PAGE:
Assignments for Phase 4:
1. “Project A”: A thorough textual and translation analysis of a significant portion of the LXX in comparison with the Hebrew. [A chapter from one of the minor prophets]
2. “Project B”: The development of a coherent “theology of the Septuagint” that appropriately grapples with its role in Hebrew History, its use by NT authors, and its relevance for today, all fitting within a strong independent Baptist perspective on inerrancy.
*The student is encouraged to consult with the professor and/or provide updates in the process of working on these two projects.

Guidelines for the two projects
A. Textual and syntactical analysis of an LXX passage.
1. The student will choose one chapter from one of the minor prophets that contains a NT citation (a citation that is most likely from the LXX instead of the MT, or at least a citation that could have been either). The student is free to use Archer and 
Chirichigno’s Old Testament Quotations in the New(or any other secondary sources) 
as a guide for finding a suitable chapter.
2. The point of this paper is to provide a full-scale analysis of the LXX as compared to the MT.
3. After an introductory overview of this particular book of “The Twelve” in LXX form (appropriately citing the major scholarly sources), the student will go verse-by-verse, commentary-style, and analyze the LXX in relation to the Hebrew (full Hebrew and Greek text should be provided for each verse in the paper). The student is seeking to answer the following questions:
 a. Does the LXX translation exhibit any unique characteristics?
 b. Are there any lexical or syntactical oddities? If so, would such an oddity be 
 best explained via translator style, theological interpretation, a different 
 Vorlage, or some combination of the above?
 c. Does the LXX translator exhibit any unique perspectives compared to the MT, 
 especially theological perspectives? In other words, would a sermon from the 
 LXX preach differently than a sermon from the MT?
 4. The student will pay close attention to any passage(s) cited by a New Testament 
 author, seeking to answer the following questions:
 a. Why did the NT author cite the LXX instead of the MT? The simple answer 
 may be “because it was the translation his audience was using”; however, the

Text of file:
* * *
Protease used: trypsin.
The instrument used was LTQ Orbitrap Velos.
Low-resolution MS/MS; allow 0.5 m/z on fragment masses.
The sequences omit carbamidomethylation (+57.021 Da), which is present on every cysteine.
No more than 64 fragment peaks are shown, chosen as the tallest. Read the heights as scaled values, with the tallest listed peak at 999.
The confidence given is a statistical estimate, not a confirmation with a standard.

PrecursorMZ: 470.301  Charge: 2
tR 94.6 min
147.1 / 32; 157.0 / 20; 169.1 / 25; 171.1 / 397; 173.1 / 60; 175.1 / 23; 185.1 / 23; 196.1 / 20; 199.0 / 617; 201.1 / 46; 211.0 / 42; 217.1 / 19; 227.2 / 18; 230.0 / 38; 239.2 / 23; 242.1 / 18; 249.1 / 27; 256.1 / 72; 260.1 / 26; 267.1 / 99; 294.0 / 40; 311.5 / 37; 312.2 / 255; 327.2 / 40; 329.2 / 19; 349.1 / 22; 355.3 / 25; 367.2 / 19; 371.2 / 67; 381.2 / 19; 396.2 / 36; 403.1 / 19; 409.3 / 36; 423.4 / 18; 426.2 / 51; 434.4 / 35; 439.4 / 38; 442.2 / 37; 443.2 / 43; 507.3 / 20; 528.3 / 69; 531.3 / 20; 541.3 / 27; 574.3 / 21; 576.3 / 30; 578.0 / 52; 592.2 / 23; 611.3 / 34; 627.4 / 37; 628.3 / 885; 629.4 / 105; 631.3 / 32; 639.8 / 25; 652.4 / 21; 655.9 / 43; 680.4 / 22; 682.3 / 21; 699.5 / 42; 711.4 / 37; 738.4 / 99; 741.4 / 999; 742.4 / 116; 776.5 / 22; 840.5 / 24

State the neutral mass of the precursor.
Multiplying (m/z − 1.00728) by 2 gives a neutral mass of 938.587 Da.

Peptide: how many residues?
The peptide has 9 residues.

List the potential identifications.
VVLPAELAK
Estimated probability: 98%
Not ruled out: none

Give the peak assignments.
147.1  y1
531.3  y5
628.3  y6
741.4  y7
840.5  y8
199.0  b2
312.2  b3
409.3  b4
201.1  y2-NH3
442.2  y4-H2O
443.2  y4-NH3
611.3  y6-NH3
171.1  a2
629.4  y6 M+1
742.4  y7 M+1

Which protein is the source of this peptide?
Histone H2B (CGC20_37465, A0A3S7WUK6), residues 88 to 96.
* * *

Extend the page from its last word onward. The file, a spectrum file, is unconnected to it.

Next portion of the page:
student should be open to more complicated explanations, as well.
 b. What role does this verse play in the NT author’s theology?
 c. Does the NT author seem to be drawing from the broader context of the LXX 
 verse under discussion?
 5. The conclusion will focus on general observations that the student feels he can make about the passage, including any areas that are unresolved and need further study.
6. There is no minimum or maximum page limit. The student is expected to take as long as necessary to provide a solid analysis.
7. There is no specific required number of sources. However, the student will be expected to utilize both LXX and Hebrew syntaxes as well as the best critical commentaries (especially those that discuss the LXX). In addition, the student should evidence awareness of key articles, monographs, or dissertations which discuss this particular chapter. In other words, grading will depend less on the number of sources and more on whether or not the student has evidenced knowledge of the most important sources for this kind of work.
8. Generally speaking, the student should follow BTS formatting and guidelines for this paper. When laying out the text of Greek and Hebrew for a particular verse, however, the student should make sure they are side-by-side, either using a “Table” in MS Word or using two columns via an “insert section” option.
9. The student is strongly encouraged to use Unicode front for Greek and Hebrew (e.g., Tyndale or SBL), in order to ensure that the fonts will show up properly when the project is sent as a MS Word document to the professor.

B. The Theological Significance of the LXX
1. The student will write an essay discussing the theological significance of the LXX for Christianity in both the 1st and the 21st centuries AD.
2. The student will do his best to explain how the NT writers approached the 
LXX, being careful not to generalize but also looking for any broad trends.
3. In the process, the student will analyze the following passages and explain why, in 
each case, the NT author (or speaker) went with the LXX over the MT (if he did), and 
why it matters:
a. Isaiah 42:1–4 in Matthew 12:18–21
b. Genesis 11:12–13 cited in Luke 3:36.
c. Habakkuk 2:4 cited in Romans 1:17.
d. Psalm 2:9, cited in Revelation 2:27.
e. Psalm 96:7 [MT 97:7] in Hebrews 1:6.
f. Amos 9:12 in Acts 15:17 (part of a longer quotation).